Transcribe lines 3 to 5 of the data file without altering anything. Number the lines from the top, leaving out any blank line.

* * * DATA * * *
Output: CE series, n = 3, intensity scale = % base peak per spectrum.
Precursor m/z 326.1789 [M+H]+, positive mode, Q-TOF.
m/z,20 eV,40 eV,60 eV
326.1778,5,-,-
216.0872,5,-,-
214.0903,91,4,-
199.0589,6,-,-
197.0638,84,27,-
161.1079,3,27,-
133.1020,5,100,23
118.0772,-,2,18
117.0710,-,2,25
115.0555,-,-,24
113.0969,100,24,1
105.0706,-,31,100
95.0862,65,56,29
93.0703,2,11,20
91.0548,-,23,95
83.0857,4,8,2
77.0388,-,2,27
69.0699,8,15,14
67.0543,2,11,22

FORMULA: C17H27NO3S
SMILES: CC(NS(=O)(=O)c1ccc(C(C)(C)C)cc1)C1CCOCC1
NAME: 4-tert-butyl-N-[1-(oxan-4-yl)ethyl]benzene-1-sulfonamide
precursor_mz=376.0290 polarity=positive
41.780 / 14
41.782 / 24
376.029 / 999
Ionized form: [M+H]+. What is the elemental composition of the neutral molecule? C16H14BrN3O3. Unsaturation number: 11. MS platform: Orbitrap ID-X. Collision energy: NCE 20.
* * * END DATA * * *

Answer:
m/z,20 eV,40 eV,60 eV
326.1778,5,-,-
216.0872,5,-,-